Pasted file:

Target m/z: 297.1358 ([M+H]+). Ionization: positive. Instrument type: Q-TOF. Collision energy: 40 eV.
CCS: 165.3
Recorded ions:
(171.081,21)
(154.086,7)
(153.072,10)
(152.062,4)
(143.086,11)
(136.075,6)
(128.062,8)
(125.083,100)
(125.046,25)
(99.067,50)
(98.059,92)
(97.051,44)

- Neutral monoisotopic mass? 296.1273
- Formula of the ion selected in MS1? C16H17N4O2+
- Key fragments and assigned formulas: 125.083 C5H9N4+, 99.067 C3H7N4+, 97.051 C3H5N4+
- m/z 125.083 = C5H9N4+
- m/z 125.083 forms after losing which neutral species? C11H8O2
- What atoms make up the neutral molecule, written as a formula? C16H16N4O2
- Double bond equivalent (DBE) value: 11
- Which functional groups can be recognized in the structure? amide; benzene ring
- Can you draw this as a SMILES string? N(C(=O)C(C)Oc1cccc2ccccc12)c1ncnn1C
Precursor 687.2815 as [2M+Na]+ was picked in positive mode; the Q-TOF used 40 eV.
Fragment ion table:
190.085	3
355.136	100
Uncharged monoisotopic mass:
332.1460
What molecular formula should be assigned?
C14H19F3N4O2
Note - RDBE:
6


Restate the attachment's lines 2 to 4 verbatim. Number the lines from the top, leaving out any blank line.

CCS: 165.3
Recorded ions:
(171.081,21)